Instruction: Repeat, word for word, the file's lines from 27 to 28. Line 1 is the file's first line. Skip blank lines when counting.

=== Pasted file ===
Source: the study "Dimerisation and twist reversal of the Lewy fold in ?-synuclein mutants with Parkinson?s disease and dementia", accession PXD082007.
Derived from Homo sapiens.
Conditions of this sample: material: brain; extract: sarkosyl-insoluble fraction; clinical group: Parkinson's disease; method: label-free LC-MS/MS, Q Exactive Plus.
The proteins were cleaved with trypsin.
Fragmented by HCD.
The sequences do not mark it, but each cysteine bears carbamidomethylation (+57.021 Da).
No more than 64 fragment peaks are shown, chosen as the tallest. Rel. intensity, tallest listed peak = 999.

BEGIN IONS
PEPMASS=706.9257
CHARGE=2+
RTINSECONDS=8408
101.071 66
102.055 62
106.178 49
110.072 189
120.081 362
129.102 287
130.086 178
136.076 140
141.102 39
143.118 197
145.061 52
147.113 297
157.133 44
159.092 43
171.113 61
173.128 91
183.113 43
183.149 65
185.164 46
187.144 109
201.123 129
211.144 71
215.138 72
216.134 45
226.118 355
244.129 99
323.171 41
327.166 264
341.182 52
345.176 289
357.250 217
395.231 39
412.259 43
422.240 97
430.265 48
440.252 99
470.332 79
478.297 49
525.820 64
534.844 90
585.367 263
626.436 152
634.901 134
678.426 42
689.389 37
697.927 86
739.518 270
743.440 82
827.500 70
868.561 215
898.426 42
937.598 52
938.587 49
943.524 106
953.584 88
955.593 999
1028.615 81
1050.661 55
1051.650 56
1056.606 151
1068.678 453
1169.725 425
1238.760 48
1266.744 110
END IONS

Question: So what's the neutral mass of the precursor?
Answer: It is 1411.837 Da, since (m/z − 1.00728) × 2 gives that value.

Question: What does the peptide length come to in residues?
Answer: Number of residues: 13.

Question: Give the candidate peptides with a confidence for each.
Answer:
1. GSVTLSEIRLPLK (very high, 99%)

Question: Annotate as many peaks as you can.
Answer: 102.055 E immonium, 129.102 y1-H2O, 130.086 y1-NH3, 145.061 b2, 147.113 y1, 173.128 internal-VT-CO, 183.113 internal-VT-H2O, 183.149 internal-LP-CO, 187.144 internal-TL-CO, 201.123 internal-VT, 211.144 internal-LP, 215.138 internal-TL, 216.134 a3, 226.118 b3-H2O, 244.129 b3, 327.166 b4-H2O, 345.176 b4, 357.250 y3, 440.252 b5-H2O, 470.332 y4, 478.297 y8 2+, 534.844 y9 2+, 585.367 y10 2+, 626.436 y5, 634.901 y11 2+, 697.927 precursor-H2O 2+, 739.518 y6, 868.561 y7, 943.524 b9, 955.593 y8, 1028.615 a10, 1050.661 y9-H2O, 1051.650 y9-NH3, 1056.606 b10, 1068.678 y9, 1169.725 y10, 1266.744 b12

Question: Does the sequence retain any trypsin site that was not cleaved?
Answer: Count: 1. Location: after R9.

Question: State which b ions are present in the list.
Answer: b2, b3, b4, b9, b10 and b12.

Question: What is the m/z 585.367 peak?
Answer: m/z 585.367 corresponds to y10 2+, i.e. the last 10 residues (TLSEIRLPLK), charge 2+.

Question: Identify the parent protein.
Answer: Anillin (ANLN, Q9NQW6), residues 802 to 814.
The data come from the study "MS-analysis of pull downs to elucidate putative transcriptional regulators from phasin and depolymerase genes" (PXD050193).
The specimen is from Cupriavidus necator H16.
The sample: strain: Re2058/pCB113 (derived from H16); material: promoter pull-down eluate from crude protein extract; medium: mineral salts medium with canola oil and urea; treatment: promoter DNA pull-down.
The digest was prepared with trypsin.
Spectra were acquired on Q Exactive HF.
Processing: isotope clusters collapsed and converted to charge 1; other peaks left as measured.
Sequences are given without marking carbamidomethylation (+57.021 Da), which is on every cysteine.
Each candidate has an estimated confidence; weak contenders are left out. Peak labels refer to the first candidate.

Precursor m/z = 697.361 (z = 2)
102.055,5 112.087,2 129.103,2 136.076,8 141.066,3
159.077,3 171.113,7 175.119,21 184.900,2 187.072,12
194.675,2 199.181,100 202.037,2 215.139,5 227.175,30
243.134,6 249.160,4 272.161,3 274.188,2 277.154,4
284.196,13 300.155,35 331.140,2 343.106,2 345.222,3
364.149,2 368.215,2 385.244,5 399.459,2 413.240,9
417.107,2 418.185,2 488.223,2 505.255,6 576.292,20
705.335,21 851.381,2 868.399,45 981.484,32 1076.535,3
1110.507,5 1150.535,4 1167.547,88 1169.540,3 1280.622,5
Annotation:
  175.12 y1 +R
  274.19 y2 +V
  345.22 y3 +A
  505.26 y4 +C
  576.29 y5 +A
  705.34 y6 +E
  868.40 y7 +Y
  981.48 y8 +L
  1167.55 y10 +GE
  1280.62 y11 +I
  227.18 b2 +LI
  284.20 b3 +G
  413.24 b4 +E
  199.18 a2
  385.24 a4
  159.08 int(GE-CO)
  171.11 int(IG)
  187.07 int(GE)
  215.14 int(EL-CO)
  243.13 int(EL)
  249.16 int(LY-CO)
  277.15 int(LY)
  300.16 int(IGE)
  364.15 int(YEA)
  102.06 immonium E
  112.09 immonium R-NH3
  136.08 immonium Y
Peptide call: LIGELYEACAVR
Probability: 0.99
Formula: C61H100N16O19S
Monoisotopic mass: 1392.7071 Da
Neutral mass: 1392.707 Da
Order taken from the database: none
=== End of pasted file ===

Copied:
173.128 91
183.113 43